The CureSearch Walk was lovely. Thank you so much to those of you who came or who donated money to our team. Northeast Ohio raised more than $47,000 for the important research of the Children’s Oncology Group.

Last year, because the weather was so awful, people registered quickly, walked with their heads down against the wind and took off before the rain came.  This year, on a gorgeous sunny morning, we had the opportunity to actually have a ceremony and what an emotional ceremony it was.

The event opened up with Steve Crowley, father of Olivia and co-chair of the Cleveland walk, saying these words into the microphone, “There are two things no parent ever wants to hear: Your child has cancer. And I’m sorry, but there’s nothing else we can do.” Well, the crowd of gathered families got quiet pretty quickly with that one. I’ve heard that first statement (three times too many) and hope to never ever hear the second.

He was followed by our own Dr. Auletta, proudly representing Rainbow, and then oncologists from both the Clinic and Akron Children’s, all repeating the same message: pediatric cancer affects too many children and families, is the number one cause of death by disease for young people, and is pathetically underfunded.

Then there was the balloon release. So we’re all standing around on the grass in front of the stage at Wade Oval and you can see this woman up there with a huge handful of helium balloons and you’re sort of wondering who’s gonna get to hold them and what they’re for (and you know the kids were all wishing they were for them), and then the MC invites up the families who’ve lost a child to cancer. And they slowly start to trickle out of the crowd, one or two at first, parents and grandparents and little kids who’ve lost their brothers and sisters, some individually, some in groups. And suddenly there’s this big crowd up there, much bigger than it ever should be, and Sarah MacLachlan’s Blackbird is playing over the loud speaker and it was just devastating, crushing (play the song before reading on if you really want to experience this). Everyone was crying as all those families slowly let go of their balloons (how many times must they let go?) and up they floated, a crowd of dead children in the air above us, hovering for a moment and then taking off with the wind until they were nothing more than tiny white dots in the sky.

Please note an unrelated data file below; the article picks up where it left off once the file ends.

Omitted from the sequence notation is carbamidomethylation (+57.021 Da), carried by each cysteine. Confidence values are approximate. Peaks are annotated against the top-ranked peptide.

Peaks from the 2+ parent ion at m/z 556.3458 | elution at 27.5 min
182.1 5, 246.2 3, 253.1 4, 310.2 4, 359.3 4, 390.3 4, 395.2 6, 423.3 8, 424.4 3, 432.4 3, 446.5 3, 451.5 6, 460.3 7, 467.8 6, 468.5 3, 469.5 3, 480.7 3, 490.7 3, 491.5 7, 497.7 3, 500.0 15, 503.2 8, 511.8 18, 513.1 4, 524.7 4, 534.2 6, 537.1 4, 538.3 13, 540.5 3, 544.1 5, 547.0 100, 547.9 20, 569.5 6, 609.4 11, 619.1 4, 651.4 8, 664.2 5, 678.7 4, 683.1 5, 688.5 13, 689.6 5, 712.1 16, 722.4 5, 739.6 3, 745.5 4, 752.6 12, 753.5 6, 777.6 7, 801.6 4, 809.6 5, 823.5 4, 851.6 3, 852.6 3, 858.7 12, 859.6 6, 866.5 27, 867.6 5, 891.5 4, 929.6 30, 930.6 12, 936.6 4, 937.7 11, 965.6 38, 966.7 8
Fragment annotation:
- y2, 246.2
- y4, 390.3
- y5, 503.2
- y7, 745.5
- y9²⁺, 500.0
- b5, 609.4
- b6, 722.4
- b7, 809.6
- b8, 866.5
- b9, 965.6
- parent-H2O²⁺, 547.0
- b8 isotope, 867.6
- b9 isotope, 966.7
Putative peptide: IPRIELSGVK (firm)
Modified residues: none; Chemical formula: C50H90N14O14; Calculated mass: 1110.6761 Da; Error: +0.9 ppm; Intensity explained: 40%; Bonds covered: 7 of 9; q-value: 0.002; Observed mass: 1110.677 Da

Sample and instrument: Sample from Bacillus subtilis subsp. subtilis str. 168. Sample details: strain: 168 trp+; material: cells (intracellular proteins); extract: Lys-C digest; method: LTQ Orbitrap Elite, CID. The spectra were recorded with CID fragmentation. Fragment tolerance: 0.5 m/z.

And then, while I was still wiping the mascara off my eyes, they invite the survivors up to the stage. So I popped my sunglasses on my face and carried Austin up with the others. A line of children, some young, some teenagers, many with hair just growing in, plus one grown man — a twenty-year survivor — standing up with his own healthy children,  received their survivor medals from Mayor Jackson, Austin hiding his head in my shoulder the whole time.

And then, the heavy moments behind us (in more ways than one), we walked, in front of the Art Museum and around the pond, now more interested in ducks and geese than chemo and doctors. Kids just being kids, running ahead, lagging behind, laughing and chasing each other. Families just being families, enjoying a beautiful summer day. Together. As it should be.

OK, we’re getting down to the wire here. The CureSearch Walk is this Saturday morning, starting at 9:30. (I think I said earlier that it was 9, but now you can get an extra half hour of sleep!)

We have a slowly growing team, now at 20-plus people. Not quite the 90 we had last year or the 50 I was hoping for, but I guess that’s what you get with a mostly healthy child (I won’t complain). If you still want to sign up, here’s the link. Once you agree to the waiver, click “Join A Team” if you’re an individual or “Register Multiple Walkers” if you’re a family. Then scroll through the team list to click Team Austin and proceed to register. They do ask for children registered, even if they don’t have to pay the fee.